7 Steps to Tidying Your Digital Life

We live our digital lives across a variety of apps, devices, and accounts. On each of those, a breadcrumb co

nects back to you. The more breadcrumbs you have out in the world, the easier it is to trace your activity, whether for advertising or identity theft. Installing a password manager and enabling two-factor authentication can go a long way. But spending 30 minutes once a year closing accounts and deleting what you don’t need can further prevent any funny business, paving the way not just for improved privacy but better performance as well. Think of it like data minimalism, a Marie Kondo–style approach to data and security.


STEP ONE: DELETE THE ACCOUNTS YOU DON’T USE

We’ve said this before, but once more, with feeling: Delete your old accounts. Think of every online account you have as a window in a house—the more windows you have, the easier it is for someone to see what’s inside.


Spend a day going through all the old accounts you used once and then forgot about; then delete them. Doing this will cut down on opportunities for that data to leak into the world. It also tends to have the nice side effect of getting rid of email clutter.


STEP TWO: DELETE APPS YOU DON’T USE FROM YOUR PHONE

It’s best to spend a few minutes every couple of months deleting apps you don’t need. If you’re anything like me, you download all sorts of apps, either to try out new services or because some store makes you download something you’ll use once and likely forget about. An app could be a black hole for data, cause privacy concerns, or serve as a vector for security issues.

Before you delete an app, make sure to first delete any associated account you may have created alongside it. To remove the app once that’s done:


ANDROID

Open the Play Store.

Tap the hamburger menu in the top-left corner.

Tap My Apps & Games > Installed > Alphabetical and change it to Last Used. For any app you don’t use anymore, tap the name of the app, and then tap Uninstall to get rid of it.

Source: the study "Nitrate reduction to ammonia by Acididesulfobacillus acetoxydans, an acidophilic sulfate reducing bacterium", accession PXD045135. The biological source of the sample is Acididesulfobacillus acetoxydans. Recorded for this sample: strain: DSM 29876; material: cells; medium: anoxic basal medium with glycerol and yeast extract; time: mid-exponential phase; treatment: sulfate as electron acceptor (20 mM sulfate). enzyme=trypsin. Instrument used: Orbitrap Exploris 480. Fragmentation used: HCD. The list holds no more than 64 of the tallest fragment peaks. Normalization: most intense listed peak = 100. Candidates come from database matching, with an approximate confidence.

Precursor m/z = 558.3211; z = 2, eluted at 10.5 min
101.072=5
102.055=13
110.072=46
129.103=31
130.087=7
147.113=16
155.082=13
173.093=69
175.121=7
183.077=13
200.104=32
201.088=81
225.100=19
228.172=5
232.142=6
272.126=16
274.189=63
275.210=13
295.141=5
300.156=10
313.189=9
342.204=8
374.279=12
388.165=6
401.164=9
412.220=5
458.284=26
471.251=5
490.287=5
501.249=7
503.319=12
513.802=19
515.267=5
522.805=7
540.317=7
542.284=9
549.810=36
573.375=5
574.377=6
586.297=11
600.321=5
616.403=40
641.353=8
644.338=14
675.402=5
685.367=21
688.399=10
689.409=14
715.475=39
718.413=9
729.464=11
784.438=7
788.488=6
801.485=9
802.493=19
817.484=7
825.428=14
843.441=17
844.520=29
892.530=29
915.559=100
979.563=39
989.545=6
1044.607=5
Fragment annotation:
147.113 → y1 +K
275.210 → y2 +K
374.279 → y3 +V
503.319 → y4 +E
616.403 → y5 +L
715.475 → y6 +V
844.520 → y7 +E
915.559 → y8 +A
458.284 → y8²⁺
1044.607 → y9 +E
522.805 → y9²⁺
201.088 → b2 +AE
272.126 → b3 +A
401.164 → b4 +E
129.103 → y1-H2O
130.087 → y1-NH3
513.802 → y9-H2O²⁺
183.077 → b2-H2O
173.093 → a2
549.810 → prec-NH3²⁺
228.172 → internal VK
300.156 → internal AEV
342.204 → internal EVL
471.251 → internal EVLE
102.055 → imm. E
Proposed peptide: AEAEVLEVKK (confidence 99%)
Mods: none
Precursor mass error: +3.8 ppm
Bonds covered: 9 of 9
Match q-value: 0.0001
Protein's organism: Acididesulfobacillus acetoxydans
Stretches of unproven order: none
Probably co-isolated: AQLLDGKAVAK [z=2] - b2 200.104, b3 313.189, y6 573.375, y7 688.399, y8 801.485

IPHONE

Head to Settings > General > iPhone Storage, to find a list of all your apps, organized by size. This section also lists the last time you used an app. If it’s been a while, there’s likely no-good reason to keep it around.

Tap the app, and then tap the Delete App button.

While you’re at it, now’s a good time to give the remaining apps a privacy audit to make sure they don’t have permissions they don’t need. Here is how to do so on Android and iPhone.


STEP THREE: AUDIT THIRD-PARTY APP ACCESS

If you use a social media account to log in to a service (like logging in to Strava with a Google account), you access social media accounts through third-party apps (like Tweetbot), or you use a third-party app to access data like calendars or email, it’s worth periodically checking those accounts to remove anything you don’t need anymore. This way, some random app won’t slurp data from an account after you’ve stopped using it.

All the major tech companies offer tools to see which apps you’ve granted access to your account. Go through and revoke access to apps and services you no longer use:


Facebook

Click the dropdown arrow in the top right, then select Settings and Privacy > Settings > Apps and Websites. This includes apps you’ve granted access to Facebook, and apps you use your Facebook account to log in to.

Go through and remove anything here you don’t recognize or no longer need.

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